Notwithstanding the above discussion, there is considerable authority upholding the validity of loan agreements apparently without relying on the substantive law of the forum state. Thus, 3 Moore, Federal Practice Par. 17.09, at 1349 (2d ed. 1948), states without qualifications:

 
"An insurer which has merely made a `loan' to an insured, to be repaid out of any recovery from a third party, is not a real party in interest in an action by the insured against a third party."

Peoples Loan & Finance Corp. v. Lawson, 271 F.2d 529 (5th Cir., 1959), was a suit in trover, for the wrongful conversion of automobiles, by their owner who had been paid by his insurer under a loan receipt. Against the defendant's argument that the plaintiff's insurer was the real party in interest, the court per Judge Hutcheson stated in 271 F.2d at 532:

 
"Appellant's first contention that payment by the insurance company, notwithstanding the loan receipt, was not a loan but a payment, and the company, as subrogee, should have been made a party to the suit, *573 may be summarily disposed of. It is sufficient to say of it that the law is settled to the contrary and to refer in support to Luckenbach v. W. J. McCahan Sugar Rfg. Co., 248 U.S. 139 * * *, 39 S. Ct. 53, 63 L. Ed. 170 and to 39 Am.Jur., `Insurance', Sec. 1337, pp. 1002-3, 1959 Supp. p. 222. Cf. also Green v. Johns, 86 Ga.App. 646, 72 S.E.2d 78, and Augusta Broadcasting Co. v. United States, 5 Cir., 170 F.2d 199." (Emphasis added.)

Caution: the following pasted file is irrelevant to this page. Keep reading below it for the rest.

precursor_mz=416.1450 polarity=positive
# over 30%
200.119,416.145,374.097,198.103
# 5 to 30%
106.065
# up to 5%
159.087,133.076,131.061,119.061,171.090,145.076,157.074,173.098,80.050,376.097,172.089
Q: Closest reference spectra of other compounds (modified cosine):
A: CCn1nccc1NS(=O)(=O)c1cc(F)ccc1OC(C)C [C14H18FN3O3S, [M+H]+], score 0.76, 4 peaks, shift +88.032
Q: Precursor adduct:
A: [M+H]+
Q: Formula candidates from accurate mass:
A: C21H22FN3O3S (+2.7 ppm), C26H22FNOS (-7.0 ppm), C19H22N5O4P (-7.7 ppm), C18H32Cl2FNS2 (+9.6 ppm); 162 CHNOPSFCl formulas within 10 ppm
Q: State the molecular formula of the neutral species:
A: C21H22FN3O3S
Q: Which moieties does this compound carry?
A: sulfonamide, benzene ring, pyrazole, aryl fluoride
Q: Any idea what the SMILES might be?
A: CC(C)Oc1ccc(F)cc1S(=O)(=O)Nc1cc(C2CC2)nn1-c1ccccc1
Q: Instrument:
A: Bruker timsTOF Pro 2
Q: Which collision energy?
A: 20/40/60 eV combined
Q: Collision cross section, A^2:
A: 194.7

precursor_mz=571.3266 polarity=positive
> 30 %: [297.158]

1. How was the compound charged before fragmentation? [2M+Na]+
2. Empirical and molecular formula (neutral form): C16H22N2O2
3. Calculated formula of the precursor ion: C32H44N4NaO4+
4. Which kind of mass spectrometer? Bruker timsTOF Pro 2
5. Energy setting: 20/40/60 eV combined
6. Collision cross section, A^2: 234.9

It is evident that despite diversity jurisdiction the law of the forum state (Georgia) was not relied on primarily. Judge Cameron dissented on the ground that Luckenbach was distinguishable. In accord with Lawson are Celanese Corp. of America v. John Clark Industries, 214 F.2d 551 (5th Cir., 1954); Export Leaf Tobacco Co. v. American Ins. Co., 260 F.2d 839, 847 (4th Cir., 1958) (makes no reference to law of forum state); and Automobile Ins. Co. of Hartford v. Springfield Dyeing Co., 109 F.2d 533 (3d Cir., 1940).

 
Waiver of Real Party in Interest Objection

It is observed in 3 Moore, Federal Practice Par. 17.07, at 1330-31 (2d ed. 1948):

 
"The better view seems to be, too, that an action prosecuted by one other than the real party in interest should not be dismissed by a court on its own motion, but only after seasonable objection by the opposing party, unless the defect would deprive the court of federal jurisdiction."